The average fee for a financial advisor is generally around 1% of the assets they manage. However, the more money you have invested, the lower the fee will be. For example, if you have a Gold backed IRA account, the AUM fee may be as low as 0.50%. The payment of a percentage commission to an advisor is called the “assets under management” model or “AUM fee”.
The current industry standard is to collect between 0.50% and 2% of the assets that are managed annually. Most advisors have around 1% commission and usually charge a discount above certain asset levels or thresholds. The bottom line is that comparing the cost of financial counseling requires considering more than just “a single counseling fee.” Regardless of the type of financial planning service you choose, make sure you understand exactly how much you'll pay for the services and what they entail. Not all financial advisors are paid on a percentage basis, making comparisons between advisors challenging for the consumer. While many people use a financial planner simply to invest for retirement, this is only a small part of what many advisors offer.
Let's review each compensation model in greater detail to learn about the costs you can expect to pay a financial advisor for your services. In fact, as the Fidelity comparative study shows, consumers (and advisors) seem to have great difficulty assigning a clear value to financial planning services. Ideal for: If you want an advisor who provides financial planning and investment management services for approximately 1% of the assets you manage for you, it may be a good option to find a good advisor who only charges fees based on the AUM. One indicator that your advisor is commission-based is if you offer a financial product, such as an investment fund, that has an “upfront fee structure”.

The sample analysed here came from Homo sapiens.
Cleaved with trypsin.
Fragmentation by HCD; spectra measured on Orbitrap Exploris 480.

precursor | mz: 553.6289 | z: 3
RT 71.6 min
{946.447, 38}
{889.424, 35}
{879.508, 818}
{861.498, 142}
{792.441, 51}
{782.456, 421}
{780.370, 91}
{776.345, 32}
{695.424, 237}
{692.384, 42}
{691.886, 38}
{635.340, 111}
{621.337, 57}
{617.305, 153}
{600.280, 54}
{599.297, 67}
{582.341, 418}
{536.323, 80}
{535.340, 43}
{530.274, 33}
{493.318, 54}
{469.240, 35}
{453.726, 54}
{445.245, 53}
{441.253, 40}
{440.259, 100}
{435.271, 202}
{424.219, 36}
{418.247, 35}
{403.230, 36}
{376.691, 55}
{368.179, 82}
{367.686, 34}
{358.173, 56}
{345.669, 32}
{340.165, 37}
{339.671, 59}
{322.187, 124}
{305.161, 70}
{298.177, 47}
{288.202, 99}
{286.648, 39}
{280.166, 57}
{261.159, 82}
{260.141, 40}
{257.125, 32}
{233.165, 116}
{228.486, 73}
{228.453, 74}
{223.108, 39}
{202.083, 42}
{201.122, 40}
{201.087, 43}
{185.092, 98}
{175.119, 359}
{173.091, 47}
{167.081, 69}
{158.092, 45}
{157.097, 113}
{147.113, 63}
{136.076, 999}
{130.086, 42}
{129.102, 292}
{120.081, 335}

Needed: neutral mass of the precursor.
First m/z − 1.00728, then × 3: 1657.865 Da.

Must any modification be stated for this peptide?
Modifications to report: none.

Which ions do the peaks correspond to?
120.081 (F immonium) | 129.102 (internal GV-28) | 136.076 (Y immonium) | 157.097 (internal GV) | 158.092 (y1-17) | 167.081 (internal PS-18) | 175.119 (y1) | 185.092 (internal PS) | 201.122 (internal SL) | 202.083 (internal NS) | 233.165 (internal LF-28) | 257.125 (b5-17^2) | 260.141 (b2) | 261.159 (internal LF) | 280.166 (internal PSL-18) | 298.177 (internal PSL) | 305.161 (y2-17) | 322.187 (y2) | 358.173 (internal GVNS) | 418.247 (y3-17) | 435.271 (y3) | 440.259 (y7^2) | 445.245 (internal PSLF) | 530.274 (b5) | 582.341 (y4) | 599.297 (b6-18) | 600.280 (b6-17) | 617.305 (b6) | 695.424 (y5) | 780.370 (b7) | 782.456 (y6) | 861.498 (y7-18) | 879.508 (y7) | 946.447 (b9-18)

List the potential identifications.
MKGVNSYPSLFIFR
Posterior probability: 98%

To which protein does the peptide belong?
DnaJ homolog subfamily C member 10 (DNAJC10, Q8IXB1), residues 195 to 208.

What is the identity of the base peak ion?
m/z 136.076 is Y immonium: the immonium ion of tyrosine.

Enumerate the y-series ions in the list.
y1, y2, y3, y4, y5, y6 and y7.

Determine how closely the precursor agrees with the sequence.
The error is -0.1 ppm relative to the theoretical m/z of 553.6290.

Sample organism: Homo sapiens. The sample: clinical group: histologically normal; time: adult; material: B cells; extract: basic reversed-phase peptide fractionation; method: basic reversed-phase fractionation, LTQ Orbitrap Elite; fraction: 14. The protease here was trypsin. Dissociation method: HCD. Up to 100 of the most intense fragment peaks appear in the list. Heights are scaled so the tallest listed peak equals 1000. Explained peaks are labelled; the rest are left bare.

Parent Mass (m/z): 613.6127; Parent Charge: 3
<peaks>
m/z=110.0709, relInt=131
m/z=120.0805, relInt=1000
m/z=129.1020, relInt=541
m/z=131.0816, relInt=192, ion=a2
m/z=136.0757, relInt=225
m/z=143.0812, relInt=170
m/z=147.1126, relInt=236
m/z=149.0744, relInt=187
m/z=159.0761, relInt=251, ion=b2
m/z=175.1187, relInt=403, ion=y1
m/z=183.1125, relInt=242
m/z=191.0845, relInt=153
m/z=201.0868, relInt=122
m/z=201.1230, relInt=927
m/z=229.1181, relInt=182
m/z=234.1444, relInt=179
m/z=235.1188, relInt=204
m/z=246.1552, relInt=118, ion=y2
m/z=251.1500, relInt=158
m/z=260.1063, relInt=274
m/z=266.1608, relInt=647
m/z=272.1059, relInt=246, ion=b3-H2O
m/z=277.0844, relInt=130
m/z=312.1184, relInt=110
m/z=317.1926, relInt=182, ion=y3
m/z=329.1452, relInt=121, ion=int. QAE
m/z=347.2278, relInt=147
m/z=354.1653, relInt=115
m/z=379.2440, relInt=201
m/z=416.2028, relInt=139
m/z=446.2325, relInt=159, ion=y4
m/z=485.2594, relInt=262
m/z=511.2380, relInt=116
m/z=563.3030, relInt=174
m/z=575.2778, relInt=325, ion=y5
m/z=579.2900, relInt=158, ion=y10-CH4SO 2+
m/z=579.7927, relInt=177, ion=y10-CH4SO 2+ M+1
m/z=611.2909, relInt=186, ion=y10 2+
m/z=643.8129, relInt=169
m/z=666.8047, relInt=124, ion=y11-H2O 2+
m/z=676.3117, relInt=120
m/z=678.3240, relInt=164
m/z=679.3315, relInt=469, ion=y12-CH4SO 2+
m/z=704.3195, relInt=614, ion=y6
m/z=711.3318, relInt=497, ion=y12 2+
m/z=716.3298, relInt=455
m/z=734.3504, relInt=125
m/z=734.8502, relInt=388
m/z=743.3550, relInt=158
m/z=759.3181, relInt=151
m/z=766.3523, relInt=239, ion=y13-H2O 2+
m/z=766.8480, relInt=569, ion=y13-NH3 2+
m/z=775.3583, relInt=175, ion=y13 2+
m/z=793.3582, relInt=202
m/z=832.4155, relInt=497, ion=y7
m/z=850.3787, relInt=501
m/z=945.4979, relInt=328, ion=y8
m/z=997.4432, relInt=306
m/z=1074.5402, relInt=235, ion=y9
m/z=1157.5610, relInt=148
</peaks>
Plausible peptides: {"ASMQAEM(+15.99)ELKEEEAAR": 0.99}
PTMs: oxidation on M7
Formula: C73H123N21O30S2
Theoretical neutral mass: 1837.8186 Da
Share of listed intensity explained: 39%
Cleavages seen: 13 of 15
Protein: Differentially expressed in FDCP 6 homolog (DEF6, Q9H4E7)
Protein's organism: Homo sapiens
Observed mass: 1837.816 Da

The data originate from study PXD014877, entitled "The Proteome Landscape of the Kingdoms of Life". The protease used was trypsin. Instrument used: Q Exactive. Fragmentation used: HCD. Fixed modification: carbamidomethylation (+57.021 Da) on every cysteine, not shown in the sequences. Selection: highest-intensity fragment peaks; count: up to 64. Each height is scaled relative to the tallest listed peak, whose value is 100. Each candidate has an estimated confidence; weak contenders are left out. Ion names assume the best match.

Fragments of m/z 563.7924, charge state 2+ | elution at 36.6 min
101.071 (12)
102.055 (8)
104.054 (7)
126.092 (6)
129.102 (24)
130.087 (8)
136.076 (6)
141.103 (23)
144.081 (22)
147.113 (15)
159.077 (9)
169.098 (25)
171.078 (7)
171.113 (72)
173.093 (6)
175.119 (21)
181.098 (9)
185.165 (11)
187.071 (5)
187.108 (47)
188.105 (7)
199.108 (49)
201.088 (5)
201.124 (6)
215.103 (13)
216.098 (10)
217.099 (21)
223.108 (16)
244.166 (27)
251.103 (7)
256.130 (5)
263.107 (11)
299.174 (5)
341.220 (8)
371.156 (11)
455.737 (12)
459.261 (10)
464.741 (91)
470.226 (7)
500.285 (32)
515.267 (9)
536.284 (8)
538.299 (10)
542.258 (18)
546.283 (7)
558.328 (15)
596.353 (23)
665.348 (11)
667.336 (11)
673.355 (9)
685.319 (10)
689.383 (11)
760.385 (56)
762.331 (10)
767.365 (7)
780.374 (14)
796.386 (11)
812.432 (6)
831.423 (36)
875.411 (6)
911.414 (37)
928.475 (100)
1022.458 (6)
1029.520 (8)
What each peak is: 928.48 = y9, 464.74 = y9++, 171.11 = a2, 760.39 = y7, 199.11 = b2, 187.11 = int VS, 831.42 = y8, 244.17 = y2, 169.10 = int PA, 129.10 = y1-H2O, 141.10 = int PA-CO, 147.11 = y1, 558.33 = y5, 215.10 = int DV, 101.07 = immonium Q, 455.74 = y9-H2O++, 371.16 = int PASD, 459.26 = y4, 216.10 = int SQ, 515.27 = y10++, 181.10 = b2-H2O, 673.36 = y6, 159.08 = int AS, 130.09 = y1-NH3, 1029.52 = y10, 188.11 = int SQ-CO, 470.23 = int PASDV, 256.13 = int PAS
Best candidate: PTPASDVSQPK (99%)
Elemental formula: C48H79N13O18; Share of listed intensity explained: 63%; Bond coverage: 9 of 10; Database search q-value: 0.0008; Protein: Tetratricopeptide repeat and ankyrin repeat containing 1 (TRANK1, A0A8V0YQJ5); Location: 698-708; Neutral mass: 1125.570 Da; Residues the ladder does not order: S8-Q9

Ideal for: If you have a good income but don't have a large balance of investable assets and still want access to a financial advisor, the percentage of income model may be a good solution. This is not to say that financial planning services are not valuable, but rather that there is no clear consensus on how to value them effectively, which is why companies offer a very different range of supportive financial planning services at substantially similar prices. When it comes to investment management fees, the fact that the typical financial advisor already allocates only half of his advisory fees to investment management (albeit with a large variation) suggests that there may not be much commission pressure for financial advisors. A combination of fees, services and customer service will help you determine the best option for your financial advice.
From this perspective, the reality is that the share of a financial advisor's fees allocated to investment management doesn't actually differ much from that of today's roboadvisors, suggesting that there may not be much reduction in investment management fees on the horizon. Now, thanks to the advancement of financial technology, a low fixed fee is rapidly replacing the old 30-year Asset Percentage Advisory Commission (AUM) and can transform your “income result” when you retire. And just because a financial advisor charges a fixed fee doesn't mean that all customers pay the same rate.